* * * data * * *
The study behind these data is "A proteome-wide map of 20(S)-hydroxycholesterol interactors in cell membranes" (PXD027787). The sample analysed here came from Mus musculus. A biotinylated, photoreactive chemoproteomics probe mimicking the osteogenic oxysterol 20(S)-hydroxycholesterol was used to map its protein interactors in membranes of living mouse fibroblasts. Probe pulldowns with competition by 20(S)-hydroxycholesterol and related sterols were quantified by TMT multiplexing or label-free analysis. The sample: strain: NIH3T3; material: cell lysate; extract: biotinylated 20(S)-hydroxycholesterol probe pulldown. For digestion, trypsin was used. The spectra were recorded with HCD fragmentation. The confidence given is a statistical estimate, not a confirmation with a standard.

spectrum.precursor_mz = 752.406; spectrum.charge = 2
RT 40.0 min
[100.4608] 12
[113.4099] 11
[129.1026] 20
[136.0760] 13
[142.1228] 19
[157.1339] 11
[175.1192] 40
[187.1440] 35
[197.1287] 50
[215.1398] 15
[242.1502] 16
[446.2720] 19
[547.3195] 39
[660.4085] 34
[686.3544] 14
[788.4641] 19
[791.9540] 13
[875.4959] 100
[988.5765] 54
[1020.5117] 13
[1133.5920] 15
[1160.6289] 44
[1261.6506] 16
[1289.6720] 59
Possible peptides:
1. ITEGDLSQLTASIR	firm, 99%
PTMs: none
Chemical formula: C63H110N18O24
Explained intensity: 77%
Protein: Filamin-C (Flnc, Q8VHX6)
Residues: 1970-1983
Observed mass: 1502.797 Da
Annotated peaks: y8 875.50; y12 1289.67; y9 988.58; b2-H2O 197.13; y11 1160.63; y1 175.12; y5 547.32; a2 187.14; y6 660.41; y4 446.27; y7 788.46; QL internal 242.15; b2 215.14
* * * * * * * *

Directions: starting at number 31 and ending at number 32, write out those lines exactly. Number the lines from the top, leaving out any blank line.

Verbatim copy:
Chemical formula: C63H110N18O24
Explained intensity: 77%